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Title: Dancing feminisms and intertextuality
Author: McMonagle, Catherine Ann
ISNI:       0000 0004 2749 7301
Awarding Body: Cardiff University
Current Institution: Cardiff University
Date of Award: 2006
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This thesis investigates representations of dancing women in three postmodern novels, arguing that their radical revisions of traditional texts offer readers steps to be taken in the future. Resistant and troublesome dances are deployed here to address feminisms, multiple and contradictory subjectivities and intertextuality. I suggest that a consideration of a nuanced view of multiple subjectivities can benefit women more than striving towards an illusory, autonomous identity. Intertextuality invites contemplation of the dance between different texts and the meanings invoked as a result. Not only are the texts' meanings unstable, but the novels themselves dance with other texts, taking them into account and departing from them by taking different steps their instability of meaning and lack of absolute origins and authority allows them to become sites of resistance to dominant values. My research primarily draws on work by Julia Kristeva, Roland Barthes, Jean-Francois Lyotard and Jacques Derrida. Eilis Ni Dhuibhne's The Dancers Dancing is a postmodern text, which deals with the influence of nationhood on Irish women, and in which Irish subjectivity confronts irreconcilable alternatives. This chapter poses the Irish dance as a space where a new generation can come to terms with their past and reconfigure it. Jeanette Winterson's Sexing the Cherry rewrites the tale of 'The Twelve Dancing Princesses' and in the process challenges patriarchal marriage and heterosexuality as norms. The text 'dances' between traditional and postmodern historical representations of seventeenth-century England, offering readers conflicting versions of history and time. In Margaret Atwood's Lady Oracle, the secret writing of gothic romances alerts readers to the influence of art on life. The novel takes into account, but steps beyond, those narratives that have encouraged readers to believe that they will have their feet cut off if they resist tradition. All three texts offer readers resistance to convention enlisting them in a metaphorical dance, where the steps are not known in advance.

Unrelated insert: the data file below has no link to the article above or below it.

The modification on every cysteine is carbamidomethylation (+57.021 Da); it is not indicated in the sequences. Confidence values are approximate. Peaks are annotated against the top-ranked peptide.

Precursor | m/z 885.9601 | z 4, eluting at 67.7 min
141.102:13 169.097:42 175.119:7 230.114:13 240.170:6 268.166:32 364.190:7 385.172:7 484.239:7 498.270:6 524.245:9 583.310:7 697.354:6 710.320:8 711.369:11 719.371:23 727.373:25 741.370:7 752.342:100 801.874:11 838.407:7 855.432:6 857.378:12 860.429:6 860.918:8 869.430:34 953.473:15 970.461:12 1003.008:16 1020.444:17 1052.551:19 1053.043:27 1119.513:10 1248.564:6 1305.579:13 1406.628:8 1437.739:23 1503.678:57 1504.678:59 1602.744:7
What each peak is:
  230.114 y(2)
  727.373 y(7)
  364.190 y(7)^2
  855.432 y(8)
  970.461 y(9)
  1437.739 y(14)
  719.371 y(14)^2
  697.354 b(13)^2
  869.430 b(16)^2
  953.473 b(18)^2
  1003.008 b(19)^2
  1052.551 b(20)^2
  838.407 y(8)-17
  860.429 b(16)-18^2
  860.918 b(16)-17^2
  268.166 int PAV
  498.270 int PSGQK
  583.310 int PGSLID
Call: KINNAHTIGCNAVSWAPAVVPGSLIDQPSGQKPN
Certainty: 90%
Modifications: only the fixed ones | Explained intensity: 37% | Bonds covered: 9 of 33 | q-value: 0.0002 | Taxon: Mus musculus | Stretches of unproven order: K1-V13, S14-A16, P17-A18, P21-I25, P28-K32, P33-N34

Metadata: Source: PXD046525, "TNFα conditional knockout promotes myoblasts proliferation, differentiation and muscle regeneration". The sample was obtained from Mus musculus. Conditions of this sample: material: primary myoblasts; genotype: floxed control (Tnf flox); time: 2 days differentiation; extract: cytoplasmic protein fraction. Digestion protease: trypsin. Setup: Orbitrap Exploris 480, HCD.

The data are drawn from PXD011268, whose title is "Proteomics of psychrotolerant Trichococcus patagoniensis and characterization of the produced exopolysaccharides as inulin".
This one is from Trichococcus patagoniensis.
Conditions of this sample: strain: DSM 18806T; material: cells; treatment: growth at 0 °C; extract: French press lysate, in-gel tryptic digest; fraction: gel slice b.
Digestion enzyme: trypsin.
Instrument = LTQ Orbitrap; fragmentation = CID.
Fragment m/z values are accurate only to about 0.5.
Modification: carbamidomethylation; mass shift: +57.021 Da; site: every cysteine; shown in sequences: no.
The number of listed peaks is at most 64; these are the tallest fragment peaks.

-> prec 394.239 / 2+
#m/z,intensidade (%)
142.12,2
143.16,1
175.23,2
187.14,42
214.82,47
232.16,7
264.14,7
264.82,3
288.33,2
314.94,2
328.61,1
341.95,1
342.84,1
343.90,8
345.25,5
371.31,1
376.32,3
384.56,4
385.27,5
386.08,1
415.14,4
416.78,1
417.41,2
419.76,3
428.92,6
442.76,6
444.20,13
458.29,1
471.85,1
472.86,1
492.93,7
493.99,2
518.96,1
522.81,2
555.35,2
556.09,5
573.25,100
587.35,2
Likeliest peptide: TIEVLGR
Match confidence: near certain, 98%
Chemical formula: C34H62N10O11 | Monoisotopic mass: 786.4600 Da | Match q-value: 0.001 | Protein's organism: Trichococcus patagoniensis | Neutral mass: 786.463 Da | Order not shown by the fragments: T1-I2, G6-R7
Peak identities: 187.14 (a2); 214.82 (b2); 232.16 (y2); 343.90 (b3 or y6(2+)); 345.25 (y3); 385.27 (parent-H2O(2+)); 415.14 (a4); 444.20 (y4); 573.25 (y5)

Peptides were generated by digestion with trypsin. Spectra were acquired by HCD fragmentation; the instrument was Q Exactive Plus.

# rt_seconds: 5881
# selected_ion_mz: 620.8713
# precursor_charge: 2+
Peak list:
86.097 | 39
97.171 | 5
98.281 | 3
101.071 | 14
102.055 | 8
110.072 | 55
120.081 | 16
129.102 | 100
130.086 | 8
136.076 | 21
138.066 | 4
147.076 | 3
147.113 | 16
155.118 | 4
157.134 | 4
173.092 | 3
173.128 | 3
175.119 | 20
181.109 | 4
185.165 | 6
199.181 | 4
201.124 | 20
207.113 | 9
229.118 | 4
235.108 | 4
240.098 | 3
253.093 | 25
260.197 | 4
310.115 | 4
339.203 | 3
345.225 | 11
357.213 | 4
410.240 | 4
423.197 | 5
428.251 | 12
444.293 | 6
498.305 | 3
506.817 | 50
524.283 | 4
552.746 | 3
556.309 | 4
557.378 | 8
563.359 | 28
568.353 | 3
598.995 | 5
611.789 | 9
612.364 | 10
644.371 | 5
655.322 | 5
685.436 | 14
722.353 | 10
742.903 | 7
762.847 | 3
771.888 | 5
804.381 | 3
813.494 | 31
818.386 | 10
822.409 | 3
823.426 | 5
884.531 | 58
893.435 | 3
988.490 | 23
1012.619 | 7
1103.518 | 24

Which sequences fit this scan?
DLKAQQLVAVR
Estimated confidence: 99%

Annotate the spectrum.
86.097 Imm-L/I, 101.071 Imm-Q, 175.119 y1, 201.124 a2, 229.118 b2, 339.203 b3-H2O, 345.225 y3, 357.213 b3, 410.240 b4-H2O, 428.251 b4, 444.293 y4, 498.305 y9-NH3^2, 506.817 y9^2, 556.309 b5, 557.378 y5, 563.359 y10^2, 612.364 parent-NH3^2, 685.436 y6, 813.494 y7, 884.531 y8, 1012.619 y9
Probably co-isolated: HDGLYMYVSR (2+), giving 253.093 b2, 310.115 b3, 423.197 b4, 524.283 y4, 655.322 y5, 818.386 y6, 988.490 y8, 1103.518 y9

Supervisor: Not available Sponsor: Not available
Qualification Name: Thesis (Ph.D.) Qualification Level: Doctoral
EThOS ID:  DOI: Not available